|"A girl in Putis, where at least 19 of the bodies recovered from the 1984 massacre were of children." (Tomas Munita/The New York Times)|
By William Neuman
The New York Times, May 26, 2012
"During a scorched earth military campaign that threatened to topple the government here, the Maoist guerrilla group known as the Shining Path terrorized Peru with assassinations, bombings, beheadings and massacres. So Peruvians were rattled last year when a group of former guerrillas began collecting signatures to create a political party to participate in the democratic process they had once sought to destroy. Among their goals was an amnesty for crimes committed during the war, which lasted from the early 1980s to 2000; it would allow the release of jailed Shining Path leaders, including the group's reviled founder, Abimael Guzmán Reynoso. More than a decade after the struggle largely ceased, the rebels' attempt to move into politics has stirred emotions that are still raw and reopened a searing national debate on what the war meant and how to move on. 'We are at this moment in a fight over what to remember and how to remember,' said José Pablo Baraybar, executive director of the Peruvian Team for Forensic Anthropology, which has exhumed bodies from several mass graves from the war years. What alarmed many Peruvians about the Shining Path's effort to reinvent itself was that many of the hundreds of thousands of signatures the former guerrillas collected came from college students too young to recall the turmoil of the war. Driving home the point, a television station broadcast interviews with young people who were unable to identify a photograph of Mr. Guzmán, whose bearded face was once as recognizable as that of the president. 'It showed that many young people don't know anything about what happened,' said Fernando Carvallo, national director of the Place of Memory, a three-story museum being built in Lima to commemorate the conflict. In a sign of how deep the wounds remain, even a project intended to be as evenhanded as this one was initially opposed by the previous president, Alan García, and has depended on foreign financing, mainly from Germany and the European Union. In January, election officials rejected the effort to create a new Shining Path-linked party, ruling that the group adhered to anti-democratic principles and had failed to meet some technical requirements of the election law. ... Part of the difficulty here is that both sides, the Shining Path and the government forces, were responsible for horrific abuses. That makes the process of agreeing on what happened more complex than it was in countries like Chile or Argentina, which have tried to come to terms with human rights abuses committed by military dictatorships.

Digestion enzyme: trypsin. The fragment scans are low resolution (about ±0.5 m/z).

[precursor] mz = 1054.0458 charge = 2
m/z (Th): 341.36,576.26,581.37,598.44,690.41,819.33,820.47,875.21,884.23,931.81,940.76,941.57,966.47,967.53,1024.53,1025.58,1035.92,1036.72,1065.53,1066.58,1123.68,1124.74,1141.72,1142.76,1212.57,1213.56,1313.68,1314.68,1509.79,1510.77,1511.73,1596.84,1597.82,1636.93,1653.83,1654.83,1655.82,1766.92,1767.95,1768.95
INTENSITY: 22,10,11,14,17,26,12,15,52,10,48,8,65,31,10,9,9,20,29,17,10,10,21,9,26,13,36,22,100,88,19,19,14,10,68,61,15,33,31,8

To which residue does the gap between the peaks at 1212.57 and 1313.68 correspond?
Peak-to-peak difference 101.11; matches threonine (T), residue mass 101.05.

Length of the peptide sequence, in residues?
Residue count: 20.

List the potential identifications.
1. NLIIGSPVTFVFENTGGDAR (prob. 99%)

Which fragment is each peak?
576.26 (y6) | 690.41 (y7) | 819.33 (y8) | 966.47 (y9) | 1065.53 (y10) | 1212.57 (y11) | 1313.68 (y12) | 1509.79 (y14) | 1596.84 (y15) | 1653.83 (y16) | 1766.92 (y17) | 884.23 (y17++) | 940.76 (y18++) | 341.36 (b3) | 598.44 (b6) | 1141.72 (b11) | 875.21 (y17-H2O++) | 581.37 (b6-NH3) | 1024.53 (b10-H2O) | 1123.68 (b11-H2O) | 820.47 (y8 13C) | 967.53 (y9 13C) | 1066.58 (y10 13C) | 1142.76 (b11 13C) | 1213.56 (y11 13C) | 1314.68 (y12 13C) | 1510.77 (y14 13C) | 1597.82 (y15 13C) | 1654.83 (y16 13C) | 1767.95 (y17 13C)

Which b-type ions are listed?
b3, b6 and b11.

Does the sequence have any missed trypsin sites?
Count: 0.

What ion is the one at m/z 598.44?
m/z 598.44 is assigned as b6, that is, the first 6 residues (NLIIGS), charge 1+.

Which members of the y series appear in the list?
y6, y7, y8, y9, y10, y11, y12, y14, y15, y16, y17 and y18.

Most discussions of how to memorialize the war in Peru begin with the 2003 report of a government-sponsored Truth Commission, which estimated that more than 69,000 people had died in the conflict. The commission concluded that close to half the deaths were caused by the Shining Path and almost a third by government forces. The rest were attributed to various armed groups, including paramilitary forces, another rebel group and village self-defense patrols. Alfredo Crespo, a lawyer for Mr. Guzmán, the Shining Path leader, disputed the panel's conclusions, saying that the numbers were inflated and that the government bore responsibility for most of the bloodshed. He said Mr. Guzmán, who was arrested in 1992 and is serving a life sentence, had paid his debt and should be freed. 'There comes a moment after the war ends when you have to suppress the pain and think about the future of Peruvian society,' Mr. Crespo said. 'You have to heal the wounds and begin a process of national reconciliation.' [...]"